Potassium, Calcium, and Magnesium Intakes and Risk of Stroke in Women

Susanna C. Larsson; Jarmo Virtamo; Alicja Wolk

Disclosures

Am J Epidemiol. 2011;174(1):35-43. 

In This Article

Materials and Methods

Study Population

Details of the Swedish Mammography Cohort have been reported elsewhere.[28] In brief, the cohort was established in 1987–1990, when all women born between 1914 and 1948 and living in central Sweden (Västmanland and Uppsala counties) received a questionnaire on diet via the mail. In the autumn of 1997, the 56,030 participants who were still alive and residing in the study area received a new expanded questionnaire that included approximately 350 items concerning diet and other lifestyle factors; 39,227 women (70%) completed the 1997 questionnaire. Compared with women who completed the baseline (1987–1990) questionnaire but not the 1997 questionnaire and who were still alive in 1997, those who completed both questionnaires were on average younger and had a slightly lower incidence of all types of stroke (total stroke). The age-adjusted yearly incidence rates of total stroke per 10,000 persons between 1987 and 1997 among women who completed the 1997 questionnaire and those who did not were 9 and 10, respectively.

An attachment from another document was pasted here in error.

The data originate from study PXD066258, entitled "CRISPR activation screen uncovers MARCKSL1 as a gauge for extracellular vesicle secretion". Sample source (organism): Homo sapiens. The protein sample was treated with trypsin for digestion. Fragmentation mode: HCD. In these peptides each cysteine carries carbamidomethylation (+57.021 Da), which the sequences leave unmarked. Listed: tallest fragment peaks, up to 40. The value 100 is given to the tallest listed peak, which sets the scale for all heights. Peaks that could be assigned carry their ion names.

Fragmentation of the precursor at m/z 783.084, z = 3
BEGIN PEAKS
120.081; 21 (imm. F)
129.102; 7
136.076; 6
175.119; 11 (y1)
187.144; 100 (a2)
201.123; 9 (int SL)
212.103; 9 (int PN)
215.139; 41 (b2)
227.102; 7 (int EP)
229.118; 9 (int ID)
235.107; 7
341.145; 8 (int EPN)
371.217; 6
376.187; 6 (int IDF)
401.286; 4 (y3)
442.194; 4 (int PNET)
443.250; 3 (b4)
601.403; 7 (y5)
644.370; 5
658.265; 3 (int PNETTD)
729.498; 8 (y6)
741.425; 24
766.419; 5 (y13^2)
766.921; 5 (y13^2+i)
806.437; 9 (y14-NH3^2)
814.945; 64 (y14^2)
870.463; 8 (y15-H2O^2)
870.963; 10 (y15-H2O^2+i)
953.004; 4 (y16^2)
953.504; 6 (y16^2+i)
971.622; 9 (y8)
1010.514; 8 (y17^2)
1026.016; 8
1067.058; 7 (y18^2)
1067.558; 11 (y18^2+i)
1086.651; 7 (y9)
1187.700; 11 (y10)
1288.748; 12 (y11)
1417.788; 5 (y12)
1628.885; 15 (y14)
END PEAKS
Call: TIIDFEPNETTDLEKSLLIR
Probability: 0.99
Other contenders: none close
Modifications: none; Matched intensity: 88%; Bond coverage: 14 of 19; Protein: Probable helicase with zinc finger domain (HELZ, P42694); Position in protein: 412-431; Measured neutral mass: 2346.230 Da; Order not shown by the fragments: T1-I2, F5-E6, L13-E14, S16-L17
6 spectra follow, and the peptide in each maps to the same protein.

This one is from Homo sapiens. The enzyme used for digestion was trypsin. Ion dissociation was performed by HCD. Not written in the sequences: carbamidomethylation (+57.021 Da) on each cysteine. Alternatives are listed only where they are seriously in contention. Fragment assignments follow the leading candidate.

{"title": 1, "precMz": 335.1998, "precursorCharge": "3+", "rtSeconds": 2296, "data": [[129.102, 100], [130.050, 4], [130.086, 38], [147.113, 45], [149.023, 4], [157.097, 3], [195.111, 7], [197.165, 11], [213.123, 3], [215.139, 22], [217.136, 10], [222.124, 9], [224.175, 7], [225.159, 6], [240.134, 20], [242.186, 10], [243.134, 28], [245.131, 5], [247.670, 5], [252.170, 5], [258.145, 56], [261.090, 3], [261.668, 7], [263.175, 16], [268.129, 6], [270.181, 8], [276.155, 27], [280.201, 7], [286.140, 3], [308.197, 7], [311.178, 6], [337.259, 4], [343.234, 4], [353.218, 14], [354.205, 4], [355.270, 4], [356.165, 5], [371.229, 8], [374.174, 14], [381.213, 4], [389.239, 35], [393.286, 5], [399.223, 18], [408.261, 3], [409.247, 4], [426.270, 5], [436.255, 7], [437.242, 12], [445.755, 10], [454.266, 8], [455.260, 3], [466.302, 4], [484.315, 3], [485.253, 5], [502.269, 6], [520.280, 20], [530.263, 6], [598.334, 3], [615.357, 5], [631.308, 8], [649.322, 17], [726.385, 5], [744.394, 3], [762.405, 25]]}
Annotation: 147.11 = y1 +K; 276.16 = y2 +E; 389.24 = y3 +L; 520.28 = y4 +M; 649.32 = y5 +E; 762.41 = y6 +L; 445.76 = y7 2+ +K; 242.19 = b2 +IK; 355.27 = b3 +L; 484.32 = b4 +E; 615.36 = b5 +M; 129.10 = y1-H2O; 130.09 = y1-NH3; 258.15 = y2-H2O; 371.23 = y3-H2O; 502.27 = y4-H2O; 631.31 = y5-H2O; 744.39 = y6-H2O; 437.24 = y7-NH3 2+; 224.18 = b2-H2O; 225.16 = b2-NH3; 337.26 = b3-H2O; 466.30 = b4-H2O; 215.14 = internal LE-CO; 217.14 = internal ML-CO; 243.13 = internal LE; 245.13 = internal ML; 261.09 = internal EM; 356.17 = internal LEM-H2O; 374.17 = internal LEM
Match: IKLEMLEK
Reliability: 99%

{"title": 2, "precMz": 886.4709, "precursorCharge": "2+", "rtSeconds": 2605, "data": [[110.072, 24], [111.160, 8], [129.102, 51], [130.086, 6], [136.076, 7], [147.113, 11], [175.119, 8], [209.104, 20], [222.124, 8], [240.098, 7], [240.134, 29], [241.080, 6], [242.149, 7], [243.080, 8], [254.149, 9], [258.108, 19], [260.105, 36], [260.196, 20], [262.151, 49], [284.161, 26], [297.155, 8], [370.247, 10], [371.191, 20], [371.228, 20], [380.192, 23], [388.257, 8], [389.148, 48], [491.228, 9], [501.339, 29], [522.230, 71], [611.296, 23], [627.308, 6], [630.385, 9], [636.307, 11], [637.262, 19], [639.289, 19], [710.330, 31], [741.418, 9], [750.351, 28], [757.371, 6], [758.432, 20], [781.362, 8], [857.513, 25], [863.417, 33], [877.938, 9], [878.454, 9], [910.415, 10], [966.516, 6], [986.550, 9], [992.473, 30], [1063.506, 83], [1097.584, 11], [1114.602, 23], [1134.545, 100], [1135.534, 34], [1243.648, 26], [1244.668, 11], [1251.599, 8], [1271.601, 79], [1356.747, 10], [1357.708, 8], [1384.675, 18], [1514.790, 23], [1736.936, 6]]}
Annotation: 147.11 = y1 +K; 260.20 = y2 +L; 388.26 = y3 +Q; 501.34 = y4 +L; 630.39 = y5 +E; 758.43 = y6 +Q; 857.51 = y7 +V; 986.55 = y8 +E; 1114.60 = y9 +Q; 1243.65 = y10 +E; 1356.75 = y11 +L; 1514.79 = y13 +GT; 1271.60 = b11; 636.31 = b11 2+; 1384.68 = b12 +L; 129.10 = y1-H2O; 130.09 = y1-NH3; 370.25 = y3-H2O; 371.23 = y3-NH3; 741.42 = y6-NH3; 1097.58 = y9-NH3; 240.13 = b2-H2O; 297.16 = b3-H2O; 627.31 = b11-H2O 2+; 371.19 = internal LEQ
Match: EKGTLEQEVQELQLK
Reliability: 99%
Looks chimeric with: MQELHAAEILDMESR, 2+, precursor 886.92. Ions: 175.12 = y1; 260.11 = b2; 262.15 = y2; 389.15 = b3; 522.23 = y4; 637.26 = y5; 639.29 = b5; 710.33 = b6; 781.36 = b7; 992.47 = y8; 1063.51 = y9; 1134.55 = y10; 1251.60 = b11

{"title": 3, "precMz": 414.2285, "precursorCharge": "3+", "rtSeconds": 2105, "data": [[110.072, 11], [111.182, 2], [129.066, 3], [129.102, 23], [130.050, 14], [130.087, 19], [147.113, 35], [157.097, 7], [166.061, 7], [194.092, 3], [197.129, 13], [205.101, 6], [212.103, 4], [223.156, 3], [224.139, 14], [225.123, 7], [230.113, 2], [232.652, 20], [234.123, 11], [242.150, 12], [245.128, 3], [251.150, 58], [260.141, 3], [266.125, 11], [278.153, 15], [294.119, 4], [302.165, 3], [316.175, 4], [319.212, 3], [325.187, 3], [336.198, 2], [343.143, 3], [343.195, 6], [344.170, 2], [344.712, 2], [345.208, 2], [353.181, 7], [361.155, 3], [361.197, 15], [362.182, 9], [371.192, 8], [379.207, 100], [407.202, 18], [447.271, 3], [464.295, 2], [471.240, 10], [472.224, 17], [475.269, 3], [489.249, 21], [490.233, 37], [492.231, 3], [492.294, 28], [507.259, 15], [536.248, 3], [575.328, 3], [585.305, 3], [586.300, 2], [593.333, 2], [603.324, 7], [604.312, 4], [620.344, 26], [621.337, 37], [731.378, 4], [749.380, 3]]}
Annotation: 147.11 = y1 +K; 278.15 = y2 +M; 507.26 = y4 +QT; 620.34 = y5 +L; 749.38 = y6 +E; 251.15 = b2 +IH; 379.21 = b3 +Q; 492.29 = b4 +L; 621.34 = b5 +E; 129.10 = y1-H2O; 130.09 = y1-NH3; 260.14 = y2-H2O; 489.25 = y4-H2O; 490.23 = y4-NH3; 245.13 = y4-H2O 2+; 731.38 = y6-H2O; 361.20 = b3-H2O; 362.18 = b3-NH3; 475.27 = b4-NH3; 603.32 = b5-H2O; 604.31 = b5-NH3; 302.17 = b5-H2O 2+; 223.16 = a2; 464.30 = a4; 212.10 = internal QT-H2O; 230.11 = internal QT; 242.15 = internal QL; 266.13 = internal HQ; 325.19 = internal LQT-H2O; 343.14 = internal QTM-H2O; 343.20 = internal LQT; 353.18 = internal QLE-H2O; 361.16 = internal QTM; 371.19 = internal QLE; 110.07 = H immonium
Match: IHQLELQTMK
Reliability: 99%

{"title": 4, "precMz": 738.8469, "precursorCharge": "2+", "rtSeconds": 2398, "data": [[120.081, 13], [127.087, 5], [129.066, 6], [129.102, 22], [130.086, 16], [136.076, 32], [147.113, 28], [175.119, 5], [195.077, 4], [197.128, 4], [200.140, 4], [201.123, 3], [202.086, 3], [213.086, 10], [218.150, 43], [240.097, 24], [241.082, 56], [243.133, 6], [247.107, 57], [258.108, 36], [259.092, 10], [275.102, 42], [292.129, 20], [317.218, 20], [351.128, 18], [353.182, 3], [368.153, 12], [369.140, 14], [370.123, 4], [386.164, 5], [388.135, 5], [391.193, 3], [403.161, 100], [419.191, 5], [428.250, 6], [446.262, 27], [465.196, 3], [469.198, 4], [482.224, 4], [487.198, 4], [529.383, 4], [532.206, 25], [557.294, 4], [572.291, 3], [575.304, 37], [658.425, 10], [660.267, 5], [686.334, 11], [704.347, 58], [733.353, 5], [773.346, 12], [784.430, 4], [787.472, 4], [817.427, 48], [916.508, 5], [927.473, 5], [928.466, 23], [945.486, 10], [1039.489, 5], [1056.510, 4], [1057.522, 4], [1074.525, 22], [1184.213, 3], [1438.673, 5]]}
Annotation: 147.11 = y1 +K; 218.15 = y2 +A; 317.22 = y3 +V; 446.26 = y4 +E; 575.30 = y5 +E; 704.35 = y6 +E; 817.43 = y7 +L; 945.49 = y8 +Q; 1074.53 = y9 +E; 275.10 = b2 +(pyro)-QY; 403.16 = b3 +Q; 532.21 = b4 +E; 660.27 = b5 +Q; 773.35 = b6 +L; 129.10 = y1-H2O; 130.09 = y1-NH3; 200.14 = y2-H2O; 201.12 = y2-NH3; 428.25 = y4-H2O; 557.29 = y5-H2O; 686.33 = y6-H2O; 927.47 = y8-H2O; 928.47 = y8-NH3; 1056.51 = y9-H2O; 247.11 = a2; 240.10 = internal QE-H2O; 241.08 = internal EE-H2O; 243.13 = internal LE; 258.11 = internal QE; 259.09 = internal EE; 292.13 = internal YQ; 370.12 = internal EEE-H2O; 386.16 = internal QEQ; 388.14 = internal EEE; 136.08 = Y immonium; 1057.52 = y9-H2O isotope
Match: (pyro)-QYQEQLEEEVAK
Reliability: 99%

Because information on several potential confounders (e.g., cigarette smoking, diabetes, hypertension, and physical activity) was first obtained in 1997, only women who completed the 1997 questionnaire were included in the present study. We excluded women with an erroneous or a missing national identification number, those with a history of stroke, coronary heart disease, or cancer before the start of follow-up, and those with implausible values for total energy intake (i.e., 3 standard deviations from the loge-transformed mean energy intake). This left 34,670 women aged 49–83 years for the present analysis, which used data from 1998–2008. The study was approved by the Regional Ethical Review Board at the Karolinska Institutet, Stockholm, Sweden.

Baseline Data Collection

The 1997 questionnaire included questions on educational level, weight, height, cigarette smoking, physical activity level, aspirin use, medical history, family history of myocardial infarction before 60 years of age, alcohol consumption, and diet. Body mass index was calculated by dividing the weight in kilograms by the square of height in meters. Pack-years of smoking history were calculated as the number of packs of cigarettes smoked per day multiplied by the number of years of smoking. Participants reported their level of activity at work, home/housework, walking/bicycling, and exercise in the year before study enrollment. The questionnaire also included questions on inactivity (watching television or reading) and hours per day of sleeping and sitting or lying down. The reported time spent at each activity per day was multiplied by its typical energy expenditure requirements, expressed in metabolic equivalents, and amounts for all activities were added together to create a metabolic equivalent-hours per day (24 hours) score.[29]

Dietary Assessment